Graham played a little more than a quarter of the snaps on defense during the regular season and finished the year with four sacks and added another in last Saturday’s loss to the Saints. That’s left Graham, a 2010 first-round pick, feeling like he has "pretty good film out there," although the fact that he never quite shook the look of a defensive end playing linebacker made him agree that he’ll "probably end up in a 4-3 my next go-round."

If that sounds like Graham’s thinking about changing teams, it’s because he wants to move up to the starting lineup in 2014 whether it happens in Philly or somewhere else.

"I’m not saying I want to go anywhere else, but I do want to be a starter," Graham said, via Reuben Frank of "If that works out here, it works out here. If not, it doesn’t. But I will be playing somewhere."

Graham is signed for two more years, he’s set to make $1.6705 million, but the Eagles will likely be looking for a little more pass rush off the edge after tying the Cowboys for the lowest sack percentage in the NFL during the 2013 season. If they find it, Graham may be on the move.

In 2012, Brandon Graham was the 2nd best 4-3 DE per Profootballfocus. Maybe we trade a Draft pick, we know how that plays out. A 3rd would be generous, but a 4th might be more than appropriate.

Why a 4-3 DE?

The Chiefs are not really all in on the 3-4 after the change in leadership. It would seem 6 DB's is where we should start in thinking about what we do. Ass backward.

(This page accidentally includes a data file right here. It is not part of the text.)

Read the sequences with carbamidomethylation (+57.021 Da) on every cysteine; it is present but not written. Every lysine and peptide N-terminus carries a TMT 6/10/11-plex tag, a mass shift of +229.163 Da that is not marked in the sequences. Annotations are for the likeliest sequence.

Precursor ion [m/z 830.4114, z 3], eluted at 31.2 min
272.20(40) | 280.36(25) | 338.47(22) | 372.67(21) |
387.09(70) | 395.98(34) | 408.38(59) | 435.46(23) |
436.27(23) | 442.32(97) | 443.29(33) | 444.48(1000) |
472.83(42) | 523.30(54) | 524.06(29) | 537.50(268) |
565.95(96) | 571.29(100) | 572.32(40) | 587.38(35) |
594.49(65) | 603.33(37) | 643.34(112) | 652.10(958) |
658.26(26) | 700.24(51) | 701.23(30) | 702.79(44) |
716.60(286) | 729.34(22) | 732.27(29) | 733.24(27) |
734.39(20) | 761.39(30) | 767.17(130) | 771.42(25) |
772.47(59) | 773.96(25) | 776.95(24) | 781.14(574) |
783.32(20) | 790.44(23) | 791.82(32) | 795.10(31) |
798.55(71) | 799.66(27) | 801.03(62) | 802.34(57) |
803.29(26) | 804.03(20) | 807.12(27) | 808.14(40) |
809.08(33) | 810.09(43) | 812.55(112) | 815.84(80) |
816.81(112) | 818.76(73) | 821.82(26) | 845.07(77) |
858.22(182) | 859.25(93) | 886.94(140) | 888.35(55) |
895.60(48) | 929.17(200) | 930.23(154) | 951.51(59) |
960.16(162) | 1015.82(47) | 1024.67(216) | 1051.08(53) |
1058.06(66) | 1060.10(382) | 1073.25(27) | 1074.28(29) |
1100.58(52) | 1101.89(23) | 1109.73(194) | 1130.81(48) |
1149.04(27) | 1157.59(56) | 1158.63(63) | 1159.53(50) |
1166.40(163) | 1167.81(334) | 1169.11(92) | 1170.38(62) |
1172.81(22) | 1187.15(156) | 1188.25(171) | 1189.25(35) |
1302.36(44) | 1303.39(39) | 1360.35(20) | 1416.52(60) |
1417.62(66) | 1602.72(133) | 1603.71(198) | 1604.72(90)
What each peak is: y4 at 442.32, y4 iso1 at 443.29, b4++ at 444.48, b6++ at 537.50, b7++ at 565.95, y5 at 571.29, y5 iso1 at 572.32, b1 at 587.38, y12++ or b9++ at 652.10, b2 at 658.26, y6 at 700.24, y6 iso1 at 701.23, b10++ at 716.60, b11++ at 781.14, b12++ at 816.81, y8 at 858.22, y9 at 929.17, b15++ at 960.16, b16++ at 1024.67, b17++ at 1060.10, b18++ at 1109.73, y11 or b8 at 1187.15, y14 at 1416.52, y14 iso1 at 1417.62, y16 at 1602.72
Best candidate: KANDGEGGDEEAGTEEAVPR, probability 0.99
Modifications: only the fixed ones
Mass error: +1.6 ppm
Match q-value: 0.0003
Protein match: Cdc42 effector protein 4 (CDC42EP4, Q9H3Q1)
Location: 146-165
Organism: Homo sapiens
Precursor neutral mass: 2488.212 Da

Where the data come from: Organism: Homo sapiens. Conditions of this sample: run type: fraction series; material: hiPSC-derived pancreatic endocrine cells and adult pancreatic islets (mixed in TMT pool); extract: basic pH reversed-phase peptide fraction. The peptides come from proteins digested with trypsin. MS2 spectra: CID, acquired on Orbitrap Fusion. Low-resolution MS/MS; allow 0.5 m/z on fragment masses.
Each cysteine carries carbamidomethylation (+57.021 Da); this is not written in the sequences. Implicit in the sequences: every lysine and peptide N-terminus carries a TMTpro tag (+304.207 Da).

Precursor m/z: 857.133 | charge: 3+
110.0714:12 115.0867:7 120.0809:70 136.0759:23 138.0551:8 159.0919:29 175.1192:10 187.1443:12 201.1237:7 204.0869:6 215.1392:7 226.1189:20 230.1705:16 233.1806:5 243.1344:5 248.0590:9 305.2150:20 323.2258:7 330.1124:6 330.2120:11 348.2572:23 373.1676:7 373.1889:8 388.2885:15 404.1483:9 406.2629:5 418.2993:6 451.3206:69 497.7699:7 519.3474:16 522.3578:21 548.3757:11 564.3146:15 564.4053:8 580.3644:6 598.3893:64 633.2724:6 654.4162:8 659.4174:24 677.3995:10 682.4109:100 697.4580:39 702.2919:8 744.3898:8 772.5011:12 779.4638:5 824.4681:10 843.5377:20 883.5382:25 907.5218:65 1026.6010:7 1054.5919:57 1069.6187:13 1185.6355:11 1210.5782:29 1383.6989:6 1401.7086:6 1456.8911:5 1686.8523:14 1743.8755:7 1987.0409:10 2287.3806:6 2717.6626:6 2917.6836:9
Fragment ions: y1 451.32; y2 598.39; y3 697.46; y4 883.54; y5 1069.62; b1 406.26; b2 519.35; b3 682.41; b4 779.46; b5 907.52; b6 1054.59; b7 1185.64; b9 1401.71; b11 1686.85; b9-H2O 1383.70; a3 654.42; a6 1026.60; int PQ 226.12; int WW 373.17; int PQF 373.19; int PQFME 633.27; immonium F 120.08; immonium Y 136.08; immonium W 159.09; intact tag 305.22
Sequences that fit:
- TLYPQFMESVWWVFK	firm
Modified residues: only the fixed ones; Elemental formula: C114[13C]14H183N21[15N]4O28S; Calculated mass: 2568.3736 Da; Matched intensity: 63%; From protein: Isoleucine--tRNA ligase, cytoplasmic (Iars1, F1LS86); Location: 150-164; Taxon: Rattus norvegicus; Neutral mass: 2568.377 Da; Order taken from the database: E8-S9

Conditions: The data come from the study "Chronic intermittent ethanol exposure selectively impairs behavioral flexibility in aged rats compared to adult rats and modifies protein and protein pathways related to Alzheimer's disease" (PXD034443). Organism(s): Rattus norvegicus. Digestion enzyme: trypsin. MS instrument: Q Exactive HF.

In the Chiefs playoff game versus the Indianapolis Colts our 3-4 DE's played:

- With the Colts spending the near entirety of the game in 11 personnel it meant Mike Devito and Tyson Jackson saw a combined 19 snaps and six of those were with the Colts in victory formation.

What!, WHY? In the most important game the Colts neutered or front line with just scheme. Why do we want to rebuild that? We might as well have played the backups again like we did vs San Diego. Regardless

Moving on.

Some think we fix the Free Safety and we fix the issue. That is like a paramedic slapping on the tourniquet. That is NO fix without addressing the artery that needs repaired....

Some think we fix the issue by tighter coverage. Cornerbacks are very expensive. Quite a bit of the Chiefs Cap is tied up in our Secondary. Our secondary is as usual bearing the brunt of the load in games. Our leading tacklers:

Where are the rest of the Chiefs? The Seattle Seahawks mix of tacklers is quite different:

only 4 DB's. how bout another 3-4 Defense in the San Francisco 49ers:

5 DBs. Who makes the tackles is important. Where is equally important. It would seem Seattles' are closer to the LOS and ours are farther from the LOS.

The Chiefs are losing Tyson Jackson, Akeem Jordan, Kendrick Lewis, and Quentin Demps this season. 3 of our leading tacklers. Are we going to try to rebuild what sorta worked last season? Or Change to more of what we actually had to do in game last year with a different scheme?

We have a lot of pieces to assemble. I would prefer we build ONE coherent front-7 base defense.

Geaux Chiefs

This is a FanPost and does not necessarily reflect the views of Arrowhead Pride's writers or editors. It does reflect the views of this particular fan though, which is as important as the views of Arrowhead Pride writers or editors.